Urban areas are hotspots of alien plant species which spread, in part, through trade and horticulture.
Wealthy regions with dense human populations, spread across large areas, support the most established alien species. Florida, for example, is the top hotspot for alien species among continental regions, including the Burmese python. The most-established alien fish species are in the Colorado (100 species) and Mississippi (73) river basins.
A variety of pathways has escalated the numbers of invasive alien species in new regions with global trade, travel and the climate crisis playing significant roles.
There has been deliberate release of some species, for example game animals and sport fish, for hunting.
Enthusiasm for rare and exotic pets is another growing threat. Europe has an estimated 54 million individual ornamental birds, 28 million small mammals, 14 million aquaria fishes, and nine million reptiles owned as pets.
“Many of these species can establish outside of captivity, especially under future climate scenarios,” the researchers found.
These pets may also be vectors of diseases, particularly wild animals that are kept in captivity.
But despite the risks, online sales of living species, which can carry parasites, remains largely unregulated and notoriously difficult to track.
Trade has also facilitated the movement of invasive species, leading to an "explosion of tree‐killing insects and pathogens introduced to new regions which have large impacts on forests".
Other invasive species have “hitched” rides on freight aircraft and container ships (as is suspected to have been the case with the recent “murder hornets”, native to Asia, that were found in Washington state).
The dramatic rise of non-biodegradable plastics in recent decades also play a part, providing “rafts” for organisms to cross oceans. Plastics are swept into the ocean by tsunamis and hurricanes, monsoons, typhoons which are increasing in size and ferocity due to climate impacts.
Compared to biodegradable trees and roots, which naturally dispersed species across oceans for millions of years, “plastics create rafts that can last for decades, permitting more species to be transported as passengers far longer and further”.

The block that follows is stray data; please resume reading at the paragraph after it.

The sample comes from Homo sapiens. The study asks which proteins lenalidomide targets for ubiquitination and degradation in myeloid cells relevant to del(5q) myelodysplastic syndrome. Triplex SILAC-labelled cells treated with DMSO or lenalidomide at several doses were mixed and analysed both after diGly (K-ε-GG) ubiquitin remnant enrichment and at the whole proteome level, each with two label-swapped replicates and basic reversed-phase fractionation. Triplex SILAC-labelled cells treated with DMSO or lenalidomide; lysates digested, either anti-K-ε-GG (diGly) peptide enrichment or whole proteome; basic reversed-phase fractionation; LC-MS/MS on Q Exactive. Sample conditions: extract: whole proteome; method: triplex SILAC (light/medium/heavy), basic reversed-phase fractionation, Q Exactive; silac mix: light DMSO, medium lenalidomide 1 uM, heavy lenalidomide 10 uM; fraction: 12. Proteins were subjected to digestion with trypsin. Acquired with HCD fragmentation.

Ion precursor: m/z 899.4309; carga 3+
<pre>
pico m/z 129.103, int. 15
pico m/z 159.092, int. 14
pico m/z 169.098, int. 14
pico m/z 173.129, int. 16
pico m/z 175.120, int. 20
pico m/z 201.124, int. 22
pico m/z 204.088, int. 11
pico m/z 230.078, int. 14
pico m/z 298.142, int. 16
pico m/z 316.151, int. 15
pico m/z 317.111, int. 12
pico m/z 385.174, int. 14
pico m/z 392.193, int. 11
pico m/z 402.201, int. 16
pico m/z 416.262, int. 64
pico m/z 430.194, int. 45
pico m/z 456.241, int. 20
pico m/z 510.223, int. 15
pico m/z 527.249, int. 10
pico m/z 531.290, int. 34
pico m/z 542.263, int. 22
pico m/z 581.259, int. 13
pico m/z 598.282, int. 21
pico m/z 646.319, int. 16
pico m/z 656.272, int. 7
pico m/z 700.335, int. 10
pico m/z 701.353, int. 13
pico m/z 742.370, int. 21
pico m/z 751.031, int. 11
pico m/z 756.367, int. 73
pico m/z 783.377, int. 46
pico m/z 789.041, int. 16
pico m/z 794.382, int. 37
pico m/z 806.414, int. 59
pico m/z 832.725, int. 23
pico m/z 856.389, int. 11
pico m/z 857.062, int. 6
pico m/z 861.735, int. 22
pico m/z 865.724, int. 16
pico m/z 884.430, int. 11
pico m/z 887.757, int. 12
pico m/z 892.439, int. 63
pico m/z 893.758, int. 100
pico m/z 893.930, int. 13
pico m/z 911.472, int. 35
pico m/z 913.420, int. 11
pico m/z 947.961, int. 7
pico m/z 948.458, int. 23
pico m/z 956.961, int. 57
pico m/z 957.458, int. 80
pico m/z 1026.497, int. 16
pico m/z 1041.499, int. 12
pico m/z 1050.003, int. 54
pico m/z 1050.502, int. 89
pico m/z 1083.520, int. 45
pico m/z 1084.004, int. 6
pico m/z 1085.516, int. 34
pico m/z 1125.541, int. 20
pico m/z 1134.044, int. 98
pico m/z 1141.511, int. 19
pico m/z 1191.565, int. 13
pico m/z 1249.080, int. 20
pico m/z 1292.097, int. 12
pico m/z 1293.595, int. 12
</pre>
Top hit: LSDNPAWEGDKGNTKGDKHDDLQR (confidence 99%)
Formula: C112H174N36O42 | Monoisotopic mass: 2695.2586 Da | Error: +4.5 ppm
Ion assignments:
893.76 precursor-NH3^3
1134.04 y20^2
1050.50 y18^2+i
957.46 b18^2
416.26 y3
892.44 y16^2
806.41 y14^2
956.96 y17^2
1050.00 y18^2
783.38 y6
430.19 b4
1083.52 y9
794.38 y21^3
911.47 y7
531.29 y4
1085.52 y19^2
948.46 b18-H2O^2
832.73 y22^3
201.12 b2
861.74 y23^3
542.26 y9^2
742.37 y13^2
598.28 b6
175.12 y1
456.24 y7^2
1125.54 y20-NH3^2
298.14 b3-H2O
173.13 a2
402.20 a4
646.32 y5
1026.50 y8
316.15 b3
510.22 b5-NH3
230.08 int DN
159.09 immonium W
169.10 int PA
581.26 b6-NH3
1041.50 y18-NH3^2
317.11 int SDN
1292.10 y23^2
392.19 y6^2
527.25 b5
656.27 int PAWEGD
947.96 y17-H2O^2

The climate emergency is exacerbating the problem as higher temperatures can allow species to thrive in regions they might previously have found inhospitable.
With the warming of the Arctic Ocean, it means an increasing flow of species between the Atlantic and Pacific Oceans.
Antarctica, previously described as the “final frontier for marine biological invasions”, is also seeing an acceleration, caused by new facilities and tourism, accompanied by increased ship traffic, the study found.
Some conservationists have also advocated for moving certain species threatened by the climate crisis to new regions for their survival. The study found that this strategy needs to be “carefully assessed” as it could potentially launch invasions of alien species.
It is a monumental problem to tackle but one that requires ramping up national biosecurity programmes and international cooperation, the study found.
More stringent border controls including X-ray machines and detector dogs can have an impact. Such measures has led to a decline in invasive fungal plant pathogens entering New Zealand.
Hiring and training more border agents to focus on wildlife and deploying new technologies would also have an effect.
Some countries have had more success than others. In Australia and New Zealand, for example, biosecurity is a national priority and has had success with the eradication of rats and cats on increasingly large islands and biological control of weeds across continental areas, the researchers indicated.
However, in some regions, invasions receive little attention or funding.
Prof Meyerson pointed out that last year, the Trump administration cut the budget of the National Invasive Species Council (NISC) by 50 per cent. Their annual budget, reportedly $1m, Prof Meyerson said, is a small price to pay “when we know invasions cause $100bn a year in damage”.
She said that the threat of invasive species, in terms of policy and financial resources, needed to be elevated to “a biosecurity issue”.
“It’s costing us hundreds of millions of dollars and it’s harming our health,” she said. “Covid-19 is an invasive species issue. We knew what to do and we didn’t do it.”